According to a report from the Center for Strategic and International Studies: “The single most important element for hypersonic defense is a robust, resilient, and persistent space sensor layer capable of acquiring, observing, classifying, and tracking hypersonic threats.” The report goes on to say that space-based sensors would enable the ability to follow a hypersonic weapon through the entirety of its trajectory. This would be necessary for disrupting or defeating hypersonic weapons early in flight where interception is easier and follow-up shots are possible. While the US already has missile warning satellites that can track weapons to some extent, it is believed that more specialized sensors are needed to assure dimmer and lower flying weapons can be tracked.

Concepts of missile tracking from space from the Space Development Agency, Northrop Grumman, and L3Harris

Update: The U.S. Government Accountability Office recently raised concerns about the development of the Glide Phase Interceptor and the Hypersonic and Ballistic Tracking Space Sensor (HBTSS). Specifically, MDA did not plan to obtain an independent technological risk assessment to determine the maturity of technologies or an independent cost estimate before proceeding with development of GPI. And, MDA has not adequately coordinated the HBTSS effort with DOD’s Space Development Agency and Space Force. Prior MDA interceptor programs were either canceled or severely delayed in part because knowledge about technology maturity and cost were not in-hand at key junctures. Likewise, prior MDA space programs focused on tracking missiles were canceled in part because of inadequate coordination within DOD. Further, at present, MDA’s plans for HBTSS post a significant risk of duplication or overlap with the Space Development Agency’s tracking layer, according to GAO.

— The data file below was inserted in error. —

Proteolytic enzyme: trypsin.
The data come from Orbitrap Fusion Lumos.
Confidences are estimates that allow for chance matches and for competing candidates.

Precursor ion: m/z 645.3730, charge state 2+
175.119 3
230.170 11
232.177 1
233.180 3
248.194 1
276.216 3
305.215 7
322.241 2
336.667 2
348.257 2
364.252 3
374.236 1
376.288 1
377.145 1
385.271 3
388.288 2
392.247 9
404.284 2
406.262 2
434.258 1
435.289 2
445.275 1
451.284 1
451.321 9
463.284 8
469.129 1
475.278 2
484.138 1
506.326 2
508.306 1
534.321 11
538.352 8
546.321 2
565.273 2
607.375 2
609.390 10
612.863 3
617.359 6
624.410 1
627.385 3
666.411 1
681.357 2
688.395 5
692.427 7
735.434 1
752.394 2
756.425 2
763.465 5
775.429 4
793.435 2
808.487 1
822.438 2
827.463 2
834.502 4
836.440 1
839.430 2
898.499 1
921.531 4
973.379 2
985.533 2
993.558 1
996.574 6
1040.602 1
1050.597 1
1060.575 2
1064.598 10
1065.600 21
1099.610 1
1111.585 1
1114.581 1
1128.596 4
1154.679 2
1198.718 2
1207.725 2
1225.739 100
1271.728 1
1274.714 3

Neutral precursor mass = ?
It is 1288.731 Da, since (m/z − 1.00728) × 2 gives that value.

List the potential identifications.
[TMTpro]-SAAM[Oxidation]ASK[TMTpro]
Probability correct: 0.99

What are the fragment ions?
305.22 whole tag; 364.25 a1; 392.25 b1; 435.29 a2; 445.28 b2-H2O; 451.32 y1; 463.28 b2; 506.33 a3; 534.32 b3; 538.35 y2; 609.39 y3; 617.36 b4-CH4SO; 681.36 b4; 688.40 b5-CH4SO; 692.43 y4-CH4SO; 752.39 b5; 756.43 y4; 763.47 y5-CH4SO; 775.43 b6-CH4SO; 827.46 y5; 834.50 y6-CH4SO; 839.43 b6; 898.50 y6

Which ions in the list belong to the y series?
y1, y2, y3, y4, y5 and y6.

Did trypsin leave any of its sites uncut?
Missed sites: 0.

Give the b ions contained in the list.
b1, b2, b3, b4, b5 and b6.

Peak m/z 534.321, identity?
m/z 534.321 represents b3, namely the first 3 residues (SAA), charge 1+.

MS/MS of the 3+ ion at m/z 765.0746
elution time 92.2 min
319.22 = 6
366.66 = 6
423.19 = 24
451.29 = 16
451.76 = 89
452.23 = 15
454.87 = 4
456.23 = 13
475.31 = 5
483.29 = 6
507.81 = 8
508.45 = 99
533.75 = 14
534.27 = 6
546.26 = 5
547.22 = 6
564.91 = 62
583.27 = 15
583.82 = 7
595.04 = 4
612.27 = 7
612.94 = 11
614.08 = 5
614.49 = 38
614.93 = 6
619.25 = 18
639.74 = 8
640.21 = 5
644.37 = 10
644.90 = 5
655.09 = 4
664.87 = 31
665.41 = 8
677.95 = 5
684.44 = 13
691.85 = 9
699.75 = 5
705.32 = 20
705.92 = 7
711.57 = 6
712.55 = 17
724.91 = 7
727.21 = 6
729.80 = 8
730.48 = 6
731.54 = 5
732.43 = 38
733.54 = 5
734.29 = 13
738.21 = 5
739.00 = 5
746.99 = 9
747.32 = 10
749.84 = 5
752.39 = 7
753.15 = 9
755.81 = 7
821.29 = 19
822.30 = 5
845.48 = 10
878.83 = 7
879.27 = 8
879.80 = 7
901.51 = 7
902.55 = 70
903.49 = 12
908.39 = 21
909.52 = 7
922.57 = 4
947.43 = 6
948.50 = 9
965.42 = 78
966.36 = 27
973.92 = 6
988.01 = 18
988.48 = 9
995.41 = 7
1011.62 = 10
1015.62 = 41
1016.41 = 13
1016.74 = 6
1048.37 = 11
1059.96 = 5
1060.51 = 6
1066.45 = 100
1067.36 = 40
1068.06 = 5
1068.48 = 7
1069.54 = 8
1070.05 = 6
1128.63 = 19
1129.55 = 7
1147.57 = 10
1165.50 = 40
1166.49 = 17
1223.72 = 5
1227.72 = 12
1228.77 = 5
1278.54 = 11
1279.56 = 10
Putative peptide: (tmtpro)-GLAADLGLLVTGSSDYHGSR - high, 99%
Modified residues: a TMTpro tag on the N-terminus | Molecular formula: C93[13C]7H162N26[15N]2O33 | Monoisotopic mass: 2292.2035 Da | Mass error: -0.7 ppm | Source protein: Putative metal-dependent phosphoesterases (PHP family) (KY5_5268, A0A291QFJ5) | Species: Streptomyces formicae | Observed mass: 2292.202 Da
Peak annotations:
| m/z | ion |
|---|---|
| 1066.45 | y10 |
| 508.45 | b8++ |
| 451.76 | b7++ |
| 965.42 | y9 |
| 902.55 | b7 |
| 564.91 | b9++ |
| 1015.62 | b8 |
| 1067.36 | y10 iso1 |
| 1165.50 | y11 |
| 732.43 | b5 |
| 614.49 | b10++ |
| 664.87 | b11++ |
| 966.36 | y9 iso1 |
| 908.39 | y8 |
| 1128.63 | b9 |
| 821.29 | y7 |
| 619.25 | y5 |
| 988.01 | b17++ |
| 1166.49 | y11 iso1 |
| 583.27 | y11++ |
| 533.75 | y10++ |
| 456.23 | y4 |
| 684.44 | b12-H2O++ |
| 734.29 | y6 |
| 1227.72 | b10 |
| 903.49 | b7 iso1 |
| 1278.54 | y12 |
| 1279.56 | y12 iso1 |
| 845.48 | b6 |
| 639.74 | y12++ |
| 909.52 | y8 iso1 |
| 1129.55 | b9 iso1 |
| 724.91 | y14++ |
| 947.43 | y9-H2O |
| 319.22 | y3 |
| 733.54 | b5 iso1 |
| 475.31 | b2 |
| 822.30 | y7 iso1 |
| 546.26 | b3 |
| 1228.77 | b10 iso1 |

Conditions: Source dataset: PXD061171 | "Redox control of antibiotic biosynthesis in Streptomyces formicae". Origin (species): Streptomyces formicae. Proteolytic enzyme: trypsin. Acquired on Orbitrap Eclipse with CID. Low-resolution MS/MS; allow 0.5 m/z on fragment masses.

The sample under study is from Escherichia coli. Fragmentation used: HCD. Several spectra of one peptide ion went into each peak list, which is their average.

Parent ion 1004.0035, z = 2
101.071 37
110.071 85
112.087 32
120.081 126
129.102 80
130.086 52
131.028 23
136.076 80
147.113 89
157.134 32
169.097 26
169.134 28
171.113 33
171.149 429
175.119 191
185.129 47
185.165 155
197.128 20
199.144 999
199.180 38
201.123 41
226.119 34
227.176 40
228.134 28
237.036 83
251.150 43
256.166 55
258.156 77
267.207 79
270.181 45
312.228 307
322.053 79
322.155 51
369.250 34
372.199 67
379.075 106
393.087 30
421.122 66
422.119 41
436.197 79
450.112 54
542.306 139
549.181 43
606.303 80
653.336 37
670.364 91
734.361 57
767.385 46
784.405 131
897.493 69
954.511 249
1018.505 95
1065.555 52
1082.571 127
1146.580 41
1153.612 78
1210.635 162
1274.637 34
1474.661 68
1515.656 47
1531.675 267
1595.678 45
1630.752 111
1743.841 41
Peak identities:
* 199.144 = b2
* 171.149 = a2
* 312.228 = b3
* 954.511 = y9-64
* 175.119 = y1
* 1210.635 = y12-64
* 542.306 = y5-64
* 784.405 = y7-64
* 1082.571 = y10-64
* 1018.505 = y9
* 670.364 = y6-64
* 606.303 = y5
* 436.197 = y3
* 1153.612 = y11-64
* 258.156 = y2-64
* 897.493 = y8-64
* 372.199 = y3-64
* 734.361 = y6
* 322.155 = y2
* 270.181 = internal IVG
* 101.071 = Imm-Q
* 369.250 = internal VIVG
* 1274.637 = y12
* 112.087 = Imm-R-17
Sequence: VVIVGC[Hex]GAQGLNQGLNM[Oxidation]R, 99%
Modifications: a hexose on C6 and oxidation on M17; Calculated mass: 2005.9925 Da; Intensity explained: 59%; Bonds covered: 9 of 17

Update: in July 2022, DARPA announced that the Hypersonic Air-breathing Weapon Concept (HAWC) completed another successful free flight in early July. This is the second demonstration vehicle built by Raytheon Technologies to meet test objectives. The first Raytheon flight was in September 2021. It was followed by success with a different contractor’s vehicle configuration this past spring.

DARPA says that the second flight of Raytheon’s HAWC design leveraged data collected during the 2021 flight. After release from an aircraft, the first stage boosted the vehicle to the expected scramjet ignition envelope. From there the missile’s Northrop Grumman scramjet engine fired up and propelled the cruiser to speeds greater than Mach 5 (five times the speed of sound) for more than 300 nautical miles and reaching altitudes higher than 60,000 feet.

“This most recent test allowed exploration of more of the flight and scramjet engine operating envelopes,” Andrew “Tippy” Knoedler, HAWC program manager in DARPA’s Tactical Technology Office. “DARPA demonstrations are always about learning, whether it’s in the interest of feasibility or practicality, and this time we certainly got new information that will further improve performance.”